Larry Lawrence included a wonderful photo of his family in elegant attire and wrote: "We visited Sweden, the homeland of Sally's family, and also St. Petersburg." John Hunsaker noted: "Yale has some extraordinary challenges nowadays." Chip Brennan and Mary included a classic winter scene of them with their dogs. Larry Crutcher included a photo of Hannah riding in a portion of the Iditarod in Alaska: "Hannah was wearing red, the musher was in green, so Reuters thought it made a good photo-op, syndicating it to CNN, Yahoo, and other outlets." Phil Anderson included a traditional hymn (which he helped record with Vocal Majority) with his e-greeting: "There is an unending joy in my heart in singing my heart out on these recordings." Sam Francis commented: "We're still easing rather than whizzing down the Yellow Brick Road of life, enjoying family and friends."
With so many classmate photos being posted and exchanged recently, I've taken the liberty of posting them to the "Photo Gallery" on our Class website. You can always post your own selections by sending them to Sam Francis. In addition to the aforementioned, you'll find new photos of: Dan Pollack hiking on New Year's Day, Pat Caviness on the beach in Koh Samui, David Wyles on New Year's Eve, Bill Duesing hiking and celebrating, John Howells on Christmas Day, Doane Perry with Steven Spielberg, Robert Whitby on New Year's Eve, Ron Parlato on Christmas, Phil Anderson with his granddaughter, Jeremy Wood at Thanksgiving, a throwback photo of Jim Klint and Kris on their wedding day, Angus Macdonald on New Year's Day, and Tony Lavely's family at Christmas.
There are two new classmate publications posted on the Class website: Francis Snyder, Food Safety Law in China; and Fred Hornbruch, Travel Stories from Rotarians Around the World. We have also added, posthumously, a book by Gerald Allen, The Place of Houses. Two more books are upcoming by the time these Notes are in print: Nortin Hadler, By the Bedside of the Patient, and Timothy Breen, George Washington's Journey. Tom Susman reviewed a new book, Lobbying and Advocacy, by Deanna Gelak. Laird Smith wrote: "Look for the publication of John Wylie's How We Became Human; it's a fascinating account of personal experiences working as a psychiatrist in a high-security prison." John Wylie mentioned Stephen Greenblatt in his blog "What's Missing in Matt Ridley's The Theory of Everything." Jim Rogers blogged: "As I look at the world, I'm not terribly optimistic." Bill Duesing blogged: "Connecticut NOFA: Progress and a different paradigm for the New Year." Ron Parlato blogged: "He hath loosed His terrible swift sword." John Meigs emailed: "Fred Bissinger and I saw Howard Gillette during a book signing at the Philadelphia Club.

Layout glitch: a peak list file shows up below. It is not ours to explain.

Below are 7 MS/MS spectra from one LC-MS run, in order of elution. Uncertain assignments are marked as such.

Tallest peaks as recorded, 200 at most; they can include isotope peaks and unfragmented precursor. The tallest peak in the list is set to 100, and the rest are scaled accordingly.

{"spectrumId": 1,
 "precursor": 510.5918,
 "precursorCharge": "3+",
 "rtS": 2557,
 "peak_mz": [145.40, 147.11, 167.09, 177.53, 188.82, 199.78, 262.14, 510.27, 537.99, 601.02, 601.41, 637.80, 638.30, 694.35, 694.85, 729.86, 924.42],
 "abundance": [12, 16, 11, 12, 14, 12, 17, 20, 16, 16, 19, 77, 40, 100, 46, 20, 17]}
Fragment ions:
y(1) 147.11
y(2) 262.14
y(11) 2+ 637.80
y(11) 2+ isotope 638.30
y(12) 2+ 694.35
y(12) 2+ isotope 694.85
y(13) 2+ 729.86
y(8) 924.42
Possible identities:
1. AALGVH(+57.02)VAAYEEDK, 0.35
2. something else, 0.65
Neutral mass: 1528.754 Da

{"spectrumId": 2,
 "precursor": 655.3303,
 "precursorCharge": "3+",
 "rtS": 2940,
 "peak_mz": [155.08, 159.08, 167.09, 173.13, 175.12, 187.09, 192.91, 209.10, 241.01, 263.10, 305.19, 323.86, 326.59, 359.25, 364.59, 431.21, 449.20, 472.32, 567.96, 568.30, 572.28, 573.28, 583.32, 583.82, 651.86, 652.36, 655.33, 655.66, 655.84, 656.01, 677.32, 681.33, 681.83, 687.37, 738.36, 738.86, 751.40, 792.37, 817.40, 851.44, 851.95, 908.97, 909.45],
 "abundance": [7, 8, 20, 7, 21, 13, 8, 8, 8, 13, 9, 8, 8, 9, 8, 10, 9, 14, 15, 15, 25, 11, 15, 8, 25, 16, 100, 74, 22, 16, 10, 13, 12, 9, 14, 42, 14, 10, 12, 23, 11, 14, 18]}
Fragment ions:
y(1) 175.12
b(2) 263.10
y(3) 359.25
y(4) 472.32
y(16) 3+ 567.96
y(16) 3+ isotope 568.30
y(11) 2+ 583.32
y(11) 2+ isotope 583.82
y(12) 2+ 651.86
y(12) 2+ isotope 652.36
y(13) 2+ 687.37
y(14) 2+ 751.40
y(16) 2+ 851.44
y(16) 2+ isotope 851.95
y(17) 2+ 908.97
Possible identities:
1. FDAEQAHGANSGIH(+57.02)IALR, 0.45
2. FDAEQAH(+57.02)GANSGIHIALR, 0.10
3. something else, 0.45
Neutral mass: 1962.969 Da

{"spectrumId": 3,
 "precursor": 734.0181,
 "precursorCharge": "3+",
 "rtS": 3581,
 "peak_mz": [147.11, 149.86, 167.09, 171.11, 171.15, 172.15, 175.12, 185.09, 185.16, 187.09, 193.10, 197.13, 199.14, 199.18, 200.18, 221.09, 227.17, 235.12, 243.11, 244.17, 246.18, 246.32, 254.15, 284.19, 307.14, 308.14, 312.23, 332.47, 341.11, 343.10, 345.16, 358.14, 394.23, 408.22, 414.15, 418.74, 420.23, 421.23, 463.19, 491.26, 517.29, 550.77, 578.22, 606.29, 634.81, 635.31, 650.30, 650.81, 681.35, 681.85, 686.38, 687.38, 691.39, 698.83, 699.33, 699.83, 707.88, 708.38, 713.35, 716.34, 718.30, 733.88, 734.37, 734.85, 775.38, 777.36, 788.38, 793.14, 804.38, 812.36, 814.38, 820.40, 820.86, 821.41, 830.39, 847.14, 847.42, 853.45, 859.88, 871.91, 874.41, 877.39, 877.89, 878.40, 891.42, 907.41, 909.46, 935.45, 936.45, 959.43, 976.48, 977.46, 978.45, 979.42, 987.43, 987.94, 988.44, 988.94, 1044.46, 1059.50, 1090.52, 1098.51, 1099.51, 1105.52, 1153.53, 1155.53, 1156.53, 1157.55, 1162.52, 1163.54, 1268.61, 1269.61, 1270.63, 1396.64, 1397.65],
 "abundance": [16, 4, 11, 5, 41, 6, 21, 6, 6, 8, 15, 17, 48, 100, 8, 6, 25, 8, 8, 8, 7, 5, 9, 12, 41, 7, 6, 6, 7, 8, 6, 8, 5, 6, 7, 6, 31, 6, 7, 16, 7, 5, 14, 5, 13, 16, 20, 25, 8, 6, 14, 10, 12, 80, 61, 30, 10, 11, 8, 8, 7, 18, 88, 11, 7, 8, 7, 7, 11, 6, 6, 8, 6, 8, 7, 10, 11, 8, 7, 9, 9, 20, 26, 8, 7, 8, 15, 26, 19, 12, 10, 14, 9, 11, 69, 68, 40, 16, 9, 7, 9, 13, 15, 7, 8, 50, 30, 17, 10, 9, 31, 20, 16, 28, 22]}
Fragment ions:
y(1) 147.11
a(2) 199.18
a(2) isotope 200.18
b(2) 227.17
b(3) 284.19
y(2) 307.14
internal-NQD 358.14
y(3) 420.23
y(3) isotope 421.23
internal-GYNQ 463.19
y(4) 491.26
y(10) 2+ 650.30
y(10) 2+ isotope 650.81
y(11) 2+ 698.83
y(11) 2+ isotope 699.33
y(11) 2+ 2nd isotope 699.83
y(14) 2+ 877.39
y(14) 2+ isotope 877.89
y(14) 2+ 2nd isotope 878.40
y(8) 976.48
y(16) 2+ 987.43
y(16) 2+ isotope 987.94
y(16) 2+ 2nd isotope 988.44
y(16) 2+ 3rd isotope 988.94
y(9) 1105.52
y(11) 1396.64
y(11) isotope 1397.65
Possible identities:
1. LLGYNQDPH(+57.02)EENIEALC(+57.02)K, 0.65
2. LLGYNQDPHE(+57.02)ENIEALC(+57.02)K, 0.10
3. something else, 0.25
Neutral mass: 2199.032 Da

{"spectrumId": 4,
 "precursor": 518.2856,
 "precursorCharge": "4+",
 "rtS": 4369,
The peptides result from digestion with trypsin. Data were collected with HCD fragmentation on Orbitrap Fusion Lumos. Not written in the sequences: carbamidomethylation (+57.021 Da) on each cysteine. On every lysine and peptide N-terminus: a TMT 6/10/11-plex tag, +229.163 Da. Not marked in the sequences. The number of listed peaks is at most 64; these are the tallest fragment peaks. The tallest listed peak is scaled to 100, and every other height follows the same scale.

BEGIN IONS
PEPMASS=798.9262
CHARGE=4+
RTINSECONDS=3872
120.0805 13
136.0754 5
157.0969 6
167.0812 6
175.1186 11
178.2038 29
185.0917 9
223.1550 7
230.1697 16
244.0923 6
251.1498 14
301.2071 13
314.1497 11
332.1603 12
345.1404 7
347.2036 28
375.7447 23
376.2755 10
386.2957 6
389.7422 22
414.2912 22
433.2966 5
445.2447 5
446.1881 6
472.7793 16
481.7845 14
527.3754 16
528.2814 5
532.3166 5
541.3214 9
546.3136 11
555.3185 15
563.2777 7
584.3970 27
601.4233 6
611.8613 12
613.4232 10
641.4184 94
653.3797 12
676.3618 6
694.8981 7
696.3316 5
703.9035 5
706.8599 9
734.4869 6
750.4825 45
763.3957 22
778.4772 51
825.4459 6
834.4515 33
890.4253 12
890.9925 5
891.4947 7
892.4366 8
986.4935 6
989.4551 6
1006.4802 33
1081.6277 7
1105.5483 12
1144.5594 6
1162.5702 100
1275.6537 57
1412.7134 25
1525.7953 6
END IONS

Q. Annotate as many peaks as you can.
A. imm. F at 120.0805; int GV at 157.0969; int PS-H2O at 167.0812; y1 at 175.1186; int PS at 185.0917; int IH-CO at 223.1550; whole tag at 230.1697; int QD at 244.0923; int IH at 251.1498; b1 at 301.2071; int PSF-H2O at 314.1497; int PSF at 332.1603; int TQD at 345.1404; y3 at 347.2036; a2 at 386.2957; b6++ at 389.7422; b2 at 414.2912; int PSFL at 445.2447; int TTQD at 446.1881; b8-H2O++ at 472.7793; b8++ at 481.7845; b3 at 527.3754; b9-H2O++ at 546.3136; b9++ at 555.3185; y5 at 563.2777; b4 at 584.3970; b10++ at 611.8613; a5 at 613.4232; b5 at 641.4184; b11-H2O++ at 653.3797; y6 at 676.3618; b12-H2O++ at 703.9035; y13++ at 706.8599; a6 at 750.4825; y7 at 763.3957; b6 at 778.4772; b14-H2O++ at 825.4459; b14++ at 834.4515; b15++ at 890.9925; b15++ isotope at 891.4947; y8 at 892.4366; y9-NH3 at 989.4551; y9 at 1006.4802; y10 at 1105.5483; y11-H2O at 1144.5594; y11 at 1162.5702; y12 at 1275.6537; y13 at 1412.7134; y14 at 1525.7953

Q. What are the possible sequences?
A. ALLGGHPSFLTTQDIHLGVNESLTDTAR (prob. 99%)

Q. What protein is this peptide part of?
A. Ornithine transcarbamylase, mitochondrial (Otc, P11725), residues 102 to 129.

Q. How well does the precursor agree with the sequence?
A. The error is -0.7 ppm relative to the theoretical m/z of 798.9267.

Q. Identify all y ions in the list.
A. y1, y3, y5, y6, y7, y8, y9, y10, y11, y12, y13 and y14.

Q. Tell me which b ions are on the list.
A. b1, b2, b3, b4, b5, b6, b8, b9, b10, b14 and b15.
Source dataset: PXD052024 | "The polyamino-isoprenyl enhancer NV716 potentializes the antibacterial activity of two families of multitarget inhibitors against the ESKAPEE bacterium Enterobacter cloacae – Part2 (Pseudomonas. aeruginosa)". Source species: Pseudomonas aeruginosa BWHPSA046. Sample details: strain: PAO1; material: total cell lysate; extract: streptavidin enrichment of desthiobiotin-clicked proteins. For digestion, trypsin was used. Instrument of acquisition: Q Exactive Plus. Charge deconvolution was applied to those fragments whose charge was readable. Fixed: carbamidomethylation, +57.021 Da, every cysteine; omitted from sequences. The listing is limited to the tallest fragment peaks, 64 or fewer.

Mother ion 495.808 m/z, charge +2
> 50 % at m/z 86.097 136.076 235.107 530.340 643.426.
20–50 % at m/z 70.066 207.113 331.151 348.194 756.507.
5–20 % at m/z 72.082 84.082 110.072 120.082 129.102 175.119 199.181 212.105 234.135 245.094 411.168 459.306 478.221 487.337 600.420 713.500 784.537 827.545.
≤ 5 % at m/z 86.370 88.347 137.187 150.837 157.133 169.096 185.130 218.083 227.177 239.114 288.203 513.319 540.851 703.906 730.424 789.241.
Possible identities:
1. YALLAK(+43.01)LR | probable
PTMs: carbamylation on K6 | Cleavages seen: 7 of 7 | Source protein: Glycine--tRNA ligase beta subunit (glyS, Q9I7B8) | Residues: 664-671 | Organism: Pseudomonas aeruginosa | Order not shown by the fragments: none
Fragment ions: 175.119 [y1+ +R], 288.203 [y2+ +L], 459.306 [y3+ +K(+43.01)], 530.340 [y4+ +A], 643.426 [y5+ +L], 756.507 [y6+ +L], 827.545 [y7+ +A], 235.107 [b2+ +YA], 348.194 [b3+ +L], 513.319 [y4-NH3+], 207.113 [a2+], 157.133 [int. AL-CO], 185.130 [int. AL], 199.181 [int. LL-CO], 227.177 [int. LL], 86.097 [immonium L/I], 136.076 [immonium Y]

It is my sad duty to report the deaths of two classmates since the previous column. You may read obituaries and remembrances at In Memoriam: James Eighmie, a foreign-service officer, died in Washington D.C. on October 31st. Gerald Allen, who had a distinguished architectural career, died in North Carolina on November 1st. Jon McBride sent a nice testimonial about the founding of a Palestinian School in the memory of Peter Gubser. Joe Wishcamper commented poignantly: "Every notice of a classmate death saddens me and makes me feel more fragile. Yours together on the journey."